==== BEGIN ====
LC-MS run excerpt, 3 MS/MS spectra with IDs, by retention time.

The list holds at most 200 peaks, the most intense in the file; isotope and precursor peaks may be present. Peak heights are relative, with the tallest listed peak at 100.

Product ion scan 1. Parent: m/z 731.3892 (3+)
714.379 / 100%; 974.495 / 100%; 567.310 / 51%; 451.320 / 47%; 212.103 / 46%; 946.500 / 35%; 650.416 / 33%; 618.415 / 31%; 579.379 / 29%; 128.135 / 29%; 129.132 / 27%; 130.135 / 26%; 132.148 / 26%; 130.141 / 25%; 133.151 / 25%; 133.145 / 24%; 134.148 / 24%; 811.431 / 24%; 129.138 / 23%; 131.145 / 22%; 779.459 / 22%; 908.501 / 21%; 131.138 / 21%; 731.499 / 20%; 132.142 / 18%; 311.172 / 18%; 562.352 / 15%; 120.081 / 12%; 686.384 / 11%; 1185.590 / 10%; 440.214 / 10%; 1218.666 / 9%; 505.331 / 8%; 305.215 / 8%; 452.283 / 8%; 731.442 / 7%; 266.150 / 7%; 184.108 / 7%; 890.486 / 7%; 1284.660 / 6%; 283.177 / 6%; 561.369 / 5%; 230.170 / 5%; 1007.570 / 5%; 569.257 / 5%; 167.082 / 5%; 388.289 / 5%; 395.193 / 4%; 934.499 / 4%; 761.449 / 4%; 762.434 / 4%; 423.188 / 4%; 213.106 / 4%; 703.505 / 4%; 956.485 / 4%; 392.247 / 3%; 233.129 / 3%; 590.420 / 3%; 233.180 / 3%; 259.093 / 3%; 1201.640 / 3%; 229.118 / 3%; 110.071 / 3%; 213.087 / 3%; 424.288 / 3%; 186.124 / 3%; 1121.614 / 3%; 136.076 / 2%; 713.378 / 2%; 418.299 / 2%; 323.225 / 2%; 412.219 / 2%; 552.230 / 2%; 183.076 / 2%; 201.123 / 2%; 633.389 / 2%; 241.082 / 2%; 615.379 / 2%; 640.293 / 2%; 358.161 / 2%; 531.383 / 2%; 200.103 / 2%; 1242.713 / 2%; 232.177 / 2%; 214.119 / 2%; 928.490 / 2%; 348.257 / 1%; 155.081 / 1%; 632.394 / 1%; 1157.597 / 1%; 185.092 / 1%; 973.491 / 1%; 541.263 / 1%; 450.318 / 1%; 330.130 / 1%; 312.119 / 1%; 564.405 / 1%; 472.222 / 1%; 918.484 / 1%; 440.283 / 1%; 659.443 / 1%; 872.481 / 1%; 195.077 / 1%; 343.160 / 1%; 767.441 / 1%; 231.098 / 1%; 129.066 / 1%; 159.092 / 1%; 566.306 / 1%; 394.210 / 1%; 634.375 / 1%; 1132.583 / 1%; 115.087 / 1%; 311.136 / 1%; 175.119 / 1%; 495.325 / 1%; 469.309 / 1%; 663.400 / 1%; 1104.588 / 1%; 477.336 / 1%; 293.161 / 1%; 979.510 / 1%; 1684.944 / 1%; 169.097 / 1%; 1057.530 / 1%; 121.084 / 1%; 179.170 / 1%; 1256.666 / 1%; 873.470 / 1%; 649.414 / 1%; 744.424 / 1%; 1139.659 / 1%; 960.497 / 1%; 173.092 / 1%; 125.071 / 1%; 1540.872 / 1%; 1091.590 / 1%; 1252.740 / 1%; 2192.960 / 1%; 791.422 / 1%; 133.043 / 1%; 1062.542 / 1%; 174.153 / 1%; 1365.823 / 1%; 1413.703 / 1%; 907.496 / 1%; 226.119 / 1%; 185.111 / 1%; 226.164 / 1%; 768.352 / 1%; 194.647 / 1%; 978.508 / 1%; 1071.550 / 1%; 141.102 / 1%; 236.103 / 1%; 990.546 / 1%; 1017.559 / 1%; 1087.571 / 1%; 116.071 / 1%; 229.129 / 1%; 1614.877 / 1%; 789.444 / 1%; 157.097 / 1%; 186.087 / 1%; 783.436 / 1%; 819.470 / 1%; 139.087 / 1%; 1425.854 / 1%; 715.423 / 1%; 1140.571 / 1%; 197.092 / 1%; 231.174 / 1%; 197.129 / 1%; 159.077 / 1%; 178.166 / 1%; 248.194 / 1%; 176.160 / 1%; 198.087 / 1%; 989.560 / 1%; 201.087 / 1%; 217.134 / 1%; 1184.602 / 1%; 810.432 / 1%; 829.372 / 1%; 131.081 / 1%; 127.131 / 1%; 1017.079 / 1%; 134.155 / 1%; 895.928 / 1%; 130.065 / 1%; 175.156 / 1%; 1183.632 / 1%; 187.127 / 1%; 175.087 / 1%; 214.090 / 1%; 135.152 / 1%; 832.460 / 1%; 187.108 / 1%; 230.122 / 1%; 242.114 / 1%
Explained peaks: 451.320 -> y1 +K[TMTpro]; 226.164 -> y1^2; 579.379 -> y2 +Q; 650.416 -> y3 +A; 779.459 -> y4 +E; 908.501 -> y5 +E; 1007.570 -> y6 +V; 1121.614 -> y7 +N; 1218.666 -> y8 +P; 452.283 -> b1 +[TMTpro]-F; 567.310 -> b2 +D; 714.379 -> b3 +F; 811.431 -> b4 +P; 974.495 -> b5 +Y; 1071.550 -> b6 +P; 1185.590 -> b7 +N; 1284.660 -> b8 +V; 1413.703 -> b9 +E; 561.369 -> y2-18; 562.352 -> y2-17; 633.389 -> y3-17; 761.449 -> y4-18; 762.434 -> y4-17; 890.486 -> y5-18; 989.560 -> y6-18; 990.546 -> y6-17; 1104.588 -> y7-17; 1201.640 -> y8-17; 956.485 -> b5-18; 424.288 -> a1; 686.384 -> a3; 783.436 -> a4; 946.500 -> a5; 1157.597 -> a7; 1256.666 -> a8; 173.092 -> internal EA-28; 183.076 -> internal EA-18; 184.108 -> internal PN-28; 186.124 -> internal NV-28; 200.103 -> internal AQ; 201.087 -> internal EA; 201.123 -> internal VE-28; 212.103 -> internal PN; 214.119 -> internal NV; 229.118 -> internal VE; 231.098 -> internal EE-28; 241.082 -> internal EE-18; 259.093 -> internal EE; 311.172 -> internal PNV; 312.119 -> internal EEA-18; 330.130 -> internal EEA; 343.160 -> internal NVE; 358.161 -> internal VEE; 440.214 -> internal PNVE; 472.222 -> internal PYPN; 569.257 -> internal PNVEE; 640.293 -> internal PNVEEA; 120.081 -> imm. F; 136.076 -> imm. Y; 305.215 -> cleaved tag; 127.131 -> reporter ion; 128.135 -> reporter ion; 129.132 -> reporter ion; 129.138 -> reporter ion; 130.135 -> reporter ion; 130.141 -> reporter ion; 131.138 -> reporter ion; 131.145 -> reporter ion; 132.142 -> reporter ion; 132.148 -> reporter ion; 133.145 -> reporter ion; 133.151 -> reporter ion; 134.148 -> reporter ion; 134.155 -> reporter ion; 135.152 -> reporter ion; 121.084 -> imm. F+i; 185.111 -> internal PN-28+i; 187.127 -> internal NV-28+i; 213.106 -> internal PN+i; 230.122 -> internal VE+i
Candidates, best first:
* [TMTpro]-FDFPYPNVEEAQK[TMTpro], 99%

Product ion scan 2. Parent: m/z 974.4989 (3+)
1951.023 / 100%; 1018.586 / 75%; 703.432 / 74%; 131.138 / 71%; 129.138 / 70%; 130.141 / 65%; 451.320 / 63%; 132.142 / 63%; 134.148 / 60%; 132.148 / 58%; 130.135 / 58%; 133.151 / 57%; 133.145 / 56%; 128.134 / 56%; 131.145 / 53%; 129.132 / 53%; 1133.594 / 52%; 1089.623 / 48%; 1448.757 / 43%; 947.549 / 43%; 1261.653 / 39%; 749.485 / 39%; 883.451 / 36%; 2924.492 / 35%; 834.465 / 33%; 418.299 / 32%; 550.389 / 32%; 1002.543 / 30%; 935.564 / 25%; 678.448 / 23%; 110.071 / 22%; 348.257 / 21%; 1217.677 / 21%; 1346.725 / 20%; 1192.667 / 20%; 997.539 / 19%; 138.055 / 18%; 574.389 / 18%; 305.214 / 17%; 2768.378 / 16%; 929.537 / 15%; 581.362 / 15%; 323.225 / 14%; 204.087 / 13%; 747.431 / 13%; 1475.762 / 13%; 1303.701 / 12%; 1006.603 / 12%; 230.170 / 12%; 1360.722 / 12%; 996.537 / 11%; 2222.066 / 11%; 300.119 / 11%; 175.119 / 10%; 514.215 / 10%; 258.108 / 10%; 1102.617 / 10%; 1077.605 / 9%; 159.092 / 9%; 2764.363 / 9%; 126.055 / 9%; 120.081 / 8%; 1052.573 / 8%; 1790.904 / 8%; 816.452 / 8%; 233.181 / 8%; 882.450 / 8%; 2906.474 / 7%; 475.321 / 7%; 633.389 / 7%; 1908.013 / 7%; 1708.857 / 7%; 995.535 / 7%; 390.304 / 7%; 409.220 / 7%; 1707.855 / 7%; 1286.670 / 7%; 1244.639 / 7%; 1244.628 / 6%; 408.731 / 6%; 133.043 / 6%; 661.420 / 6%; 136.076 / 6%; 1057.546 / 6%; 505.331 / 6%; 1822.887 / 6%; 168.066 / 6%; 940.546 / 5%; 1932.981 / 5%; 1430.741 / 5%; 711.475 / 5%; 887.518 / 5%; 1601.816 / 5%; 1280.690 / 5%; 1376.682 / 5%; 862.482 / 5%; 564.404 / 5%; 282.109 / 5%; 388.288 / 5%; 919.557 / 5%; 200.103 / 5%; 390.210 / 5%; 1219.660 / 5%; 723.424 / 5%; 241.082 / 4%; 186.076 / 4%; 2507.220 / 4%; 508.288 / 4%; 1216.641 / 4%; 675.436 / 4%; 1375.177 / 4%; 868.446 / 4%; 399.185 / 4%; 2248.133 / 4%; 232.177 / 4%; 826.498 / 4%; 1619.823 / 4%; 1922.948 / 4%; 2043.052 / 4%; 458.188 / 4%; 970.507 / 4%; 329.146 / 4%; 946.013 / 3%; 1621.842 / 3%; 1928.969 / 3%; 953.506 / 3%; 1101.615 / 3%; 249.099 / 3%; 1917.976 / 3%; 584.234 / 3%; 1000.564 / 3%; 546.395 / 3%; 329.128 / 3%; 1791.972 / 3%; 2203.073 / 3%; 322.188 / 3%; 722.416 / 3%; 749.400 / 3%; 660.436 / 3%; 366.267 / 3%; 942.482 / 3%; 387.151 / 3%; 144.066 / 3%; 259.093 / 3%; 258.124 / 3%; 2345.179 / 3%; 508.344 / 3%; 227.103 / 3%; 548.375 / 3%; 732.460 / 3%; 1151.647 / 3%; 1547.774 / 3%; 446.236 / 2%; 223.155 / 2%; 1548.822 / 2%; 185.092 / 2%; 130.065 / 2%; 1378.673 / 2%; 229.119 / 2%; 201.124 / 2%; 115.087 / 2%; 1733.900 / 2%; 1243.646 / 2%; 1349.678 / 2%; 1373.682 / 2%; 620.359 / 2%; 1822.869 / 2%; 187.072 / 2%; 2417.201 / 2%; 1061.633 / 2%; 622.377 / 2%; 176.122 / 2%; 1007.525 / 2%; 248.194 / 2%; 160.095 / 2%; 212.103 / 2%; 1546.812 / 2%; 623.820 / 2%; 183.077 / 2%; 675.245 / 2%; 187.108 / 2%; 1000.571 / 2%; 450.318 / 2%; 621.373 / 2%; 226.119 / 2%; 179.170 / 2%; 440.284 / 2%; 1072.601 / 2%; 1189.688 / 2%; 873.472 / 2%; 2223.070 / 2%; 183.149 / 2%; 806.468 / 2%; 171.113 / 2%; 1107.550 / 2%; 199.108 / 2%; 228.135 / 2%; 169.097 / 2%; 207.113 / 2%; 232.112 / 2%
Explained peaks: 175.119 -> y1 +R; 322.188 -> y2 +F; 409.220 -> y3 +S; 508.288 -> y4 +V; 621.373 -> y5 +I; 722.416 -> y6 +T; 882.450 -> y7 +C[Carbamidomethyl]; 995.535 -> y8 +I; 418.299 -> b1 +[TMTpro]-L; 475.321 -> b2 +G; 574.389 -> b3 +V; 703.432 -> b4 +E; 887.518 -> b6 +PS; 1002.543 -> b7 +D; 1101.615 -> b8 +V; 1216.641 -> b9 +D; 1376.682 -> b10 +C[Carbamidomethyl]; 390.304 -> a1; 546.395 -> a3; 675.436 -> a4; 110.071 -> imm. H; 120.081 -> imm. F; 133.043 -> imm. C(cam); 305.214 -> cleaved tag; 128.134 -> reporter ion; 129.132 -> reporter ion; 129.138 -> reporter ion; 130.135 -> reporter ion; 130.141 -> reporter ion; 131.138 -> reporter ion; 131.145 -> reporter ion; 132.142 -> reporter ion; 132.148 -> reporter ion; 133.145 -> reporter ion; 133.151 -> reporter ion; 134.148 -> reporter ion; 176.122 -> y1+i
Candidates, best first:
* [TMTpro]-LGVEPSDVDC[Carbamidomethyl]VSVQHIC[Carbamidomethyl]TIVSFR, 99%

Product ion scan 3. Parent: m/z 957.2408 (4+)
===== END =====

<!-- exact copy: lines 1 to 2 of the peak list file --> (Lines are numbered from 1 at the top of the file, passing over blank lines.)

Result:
LC-MS run excerpt, 3 MS/MS spectra with IDs, by retention time.

The list holds at most 200 peaks, the most intense in the file; isotope and precursor peaks may be present. Peak heights are relative, with the tallest listed peak at 100.